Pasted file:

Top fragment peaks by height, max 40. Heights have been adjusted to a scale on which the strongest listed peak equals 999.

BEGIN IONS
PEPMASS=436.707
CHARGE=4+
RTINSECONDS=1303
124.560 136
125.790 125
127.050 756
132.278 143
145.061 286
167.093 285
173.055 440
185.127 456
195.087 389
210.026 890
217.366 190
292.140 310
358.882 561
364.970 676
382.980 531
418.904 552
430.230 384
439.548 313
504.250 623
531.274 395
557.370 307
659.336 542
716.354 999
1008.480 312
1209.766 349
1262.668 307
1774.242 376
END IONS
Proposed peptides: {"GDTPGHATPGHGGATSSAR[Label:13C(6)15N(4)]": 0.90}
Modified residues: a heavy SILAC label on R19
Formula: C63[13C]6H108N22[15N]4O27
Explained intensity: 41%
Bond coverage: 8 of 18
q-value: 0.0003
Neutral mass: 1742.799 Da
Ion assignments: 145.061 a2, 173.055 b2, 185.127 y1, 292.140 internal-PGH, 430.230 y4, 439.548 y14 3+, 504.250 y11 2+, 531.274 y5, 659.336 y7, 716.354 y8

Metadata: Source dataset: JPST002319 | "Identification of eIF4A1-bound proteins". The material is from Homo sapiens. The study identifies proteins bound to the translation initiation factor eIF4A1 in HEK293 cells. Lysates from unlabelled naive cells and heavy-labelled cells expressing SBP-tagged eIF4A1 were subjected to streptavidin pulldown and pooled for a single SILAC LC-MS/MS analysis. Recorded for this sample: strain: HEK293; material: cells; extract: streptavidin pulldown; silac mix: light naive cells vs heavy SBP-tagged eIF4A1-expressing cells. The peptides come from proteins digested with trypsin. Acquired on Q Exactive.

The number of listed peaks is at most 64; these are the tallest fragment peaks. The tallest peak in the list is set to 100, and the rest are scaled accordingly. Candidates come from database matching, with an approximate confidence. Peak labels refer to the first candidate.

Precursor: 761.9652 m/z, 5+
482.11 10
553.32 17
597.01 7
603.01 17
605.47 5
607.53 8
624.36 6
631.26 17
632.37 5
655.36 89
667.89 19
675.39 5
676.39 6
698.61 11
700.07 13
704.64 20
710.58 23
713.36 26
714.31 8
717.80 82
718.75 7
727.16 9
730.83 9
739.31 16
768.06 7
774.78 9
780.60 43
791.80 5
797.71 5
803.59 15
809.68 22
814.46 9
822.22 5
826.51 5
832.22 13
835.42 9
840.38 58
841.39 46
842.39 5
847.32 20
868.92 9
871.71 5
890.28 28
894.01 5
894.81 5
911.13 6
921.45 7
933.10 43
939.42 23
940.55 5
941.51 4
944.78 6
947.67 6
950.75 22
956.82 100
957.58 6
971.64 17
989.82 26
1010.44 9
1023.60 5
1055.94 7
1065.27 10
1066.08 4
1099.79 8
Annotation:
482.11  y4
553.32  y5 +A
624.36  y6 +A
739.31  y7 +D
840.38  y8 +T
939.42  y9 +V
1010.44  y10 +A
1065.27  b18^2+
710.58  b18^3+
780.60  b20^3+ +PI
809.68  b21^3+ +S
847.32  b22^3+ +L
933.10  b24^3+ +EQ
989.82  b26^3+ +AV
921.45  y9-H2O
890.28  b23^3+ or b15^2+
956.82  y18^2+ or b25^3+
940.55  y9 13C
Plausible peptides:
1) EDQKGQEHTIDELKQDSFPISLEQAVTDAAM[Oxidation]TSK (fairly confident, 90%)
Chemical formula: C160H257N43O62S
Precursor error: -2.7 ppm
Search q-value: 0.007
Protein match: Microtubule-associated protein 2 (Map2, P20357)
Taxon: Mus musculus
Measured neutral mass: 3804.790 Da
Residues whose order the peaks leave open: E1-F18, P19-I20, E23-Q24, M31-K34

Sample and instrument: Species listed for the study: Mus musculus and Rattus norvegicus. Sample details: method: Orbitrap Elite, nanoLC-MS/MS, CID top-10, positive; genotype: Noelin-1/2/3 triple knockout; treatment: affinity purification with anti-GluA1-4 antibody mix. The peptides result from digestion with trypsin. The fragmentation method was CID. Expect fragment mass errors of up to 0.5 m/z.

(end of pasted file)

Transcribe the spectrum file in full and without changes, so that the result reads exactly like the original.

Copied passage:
Top fragment peaks by height, max 40. Heights have been adjusted to a scale on which the strongest listed peak equals 999.

BEGIN IONS
PEPMASS=436.707
CHARGE=4+
RTINSECONDS=1303
124.560 136
125.790 125
127.050 756
132.278 143
145.061 286
167.093 285
173.055 440
185.127 456
195.087 389
210.026 890
217.366 190
292.140 310
358.882 561
364.970 676
382.980 531
418.904 552
430.230 384
439.548 313
504.250 623
531.274 395
557.370 307
659.336 542
716.354 999
1008.480 312
1209.766 349
1262.668 307
1774.242 376
END IONS
Proposed peptides: {"GDTPGHATPGHGGATSSAR[Label:13C(6)15N(4)]": 0.90}
Modified residues: a heavy SILAC label on R19
Formula: C63[13C]6H108N22[15N]4O27
Explained intensity: 41%
Bond coverage: 8 of 18
q-value: 0.0003
Neutral mass: 1742.799 Da
Ion assignments: 145.061 a2, 173.055 b2, 185.127 y1, 292.140 internal-PGH, 430.230 y4, 439.548 y14 3+, 504.250 y11 2+, 531.274 y5, 659.336 y7, 716.354 y8

Metadata: Source dataset: JPST002319 | "Identification of eIF4A1-bound proteins". The material is from Homo sapiens. The study identifies proteins bound to the translation initiation factor eIF4A1 in HEK293 cells. Lysates from unlabelled naive cells and heavy-labelled cells expressing SBP-tagged eIF4A1 were subjected to streptavidin pulldown and pooled for a single SILAC LC-MS/MS analysis. Recorded for this sample: strain: HEK293; material: cells; extract: streptavidin pulldown; silac mix: light naive cells vs heavy SBP-tagged eIF4A1-expressing cells. The peptides come from proteins digested with trypsin. Acquired on Q Exactive.

The number of listed peaks is at most 64; these are the tallest fragment peaks. The tallest peak in the list is set to 100, and the rest are scaled accordingly. Candidates come from database matching, with an approximate confidence. Peak labels refer to the first candidate.

Precursor: 761.9652 m/z, 5+
482.11 10
553.32 17
597.01 7
603.01 17
605.47 5
607.53 8
624.36 6
631.26 17
632.37 5
655.36 89
667.89 19
675.39 5
676.39 6
698.61 11
700.07 13
704.64 20
710.58 23
713.36 26
714.31 8
717.80 82
718.75 7
727.16 9
730.83 9
739.31 16
768.06 7
774.78 9
780.60 43
791.80 5
797.71 5
803.59 15
809.68 22
814.46 9
822.22 5
826.51 5
832.22 13
835.42 9
840.38 58
841.39 46
842.39 5
847.32 20
868.92 9
871.71 5
890.28 28
894.01 5
894.81 5
911.13 6
921.45 7
933.10 43
939.42 23
940.55 5
941.51 4
944.78 6
947.67 6
950.75 22
956.82 100
957.58 6
971.64 17
989.82 26
1010.44 9
1023.60 5
1055.94 7
1065.27 10
1066.08 4
1099.79 8
Annotation:
482.11  y4
553.32  y5 +A
624.36  y6 +A
739.31  y7 +D
840.38  y8 +T
939.42  y9 +V
1010.44  y10 +A
1065.27  b18^2+
710.58  b18^3+
780.60  b20^3+ +PI
809.68  b21^3+ +S
847.32  b22^3+ +L
933.10  b24^3+ +EQ
989.82  b26^3+ +AV
921.45  y9-H2O
890.28  b23^3+ or b15^2+
956.82  y18^2+ or b25^3+
940.55  y9 13C
Plausible peptides:
1) EDQKGQEHTIDELKQDSFPISLEQAVTDAAM[Oxidation]TSK (fairly confident, 90%)
Chemical formula: C160H257N43O62S
Precursor error: -2.7 ppm
Search q-value: 0.007
Protein match: Microtubule-associated protein 2 (Map2, P20357)
Taxon: Mus musculus
Measured neutral mass: 3804.790 Da
Residues whose order the peaks leave open: E1-F18, P19-I20, E23-Q24, M31-K34

Sample and instrument: Species listed for the study: Mus musculus and Rattus norvegicus. Sample details: method: Orbitrap Elite, nanoLC-MS/MS, CID top-10, positive; genotype: Noelin-1/2/3 triple knockout; treatment: affinity purification with anti-GluA1-4 antibody mix. The peptides result from digestion with trypsin. The fragmentation method was CID. Expect fragment mass errors of up to 0.5 m/z.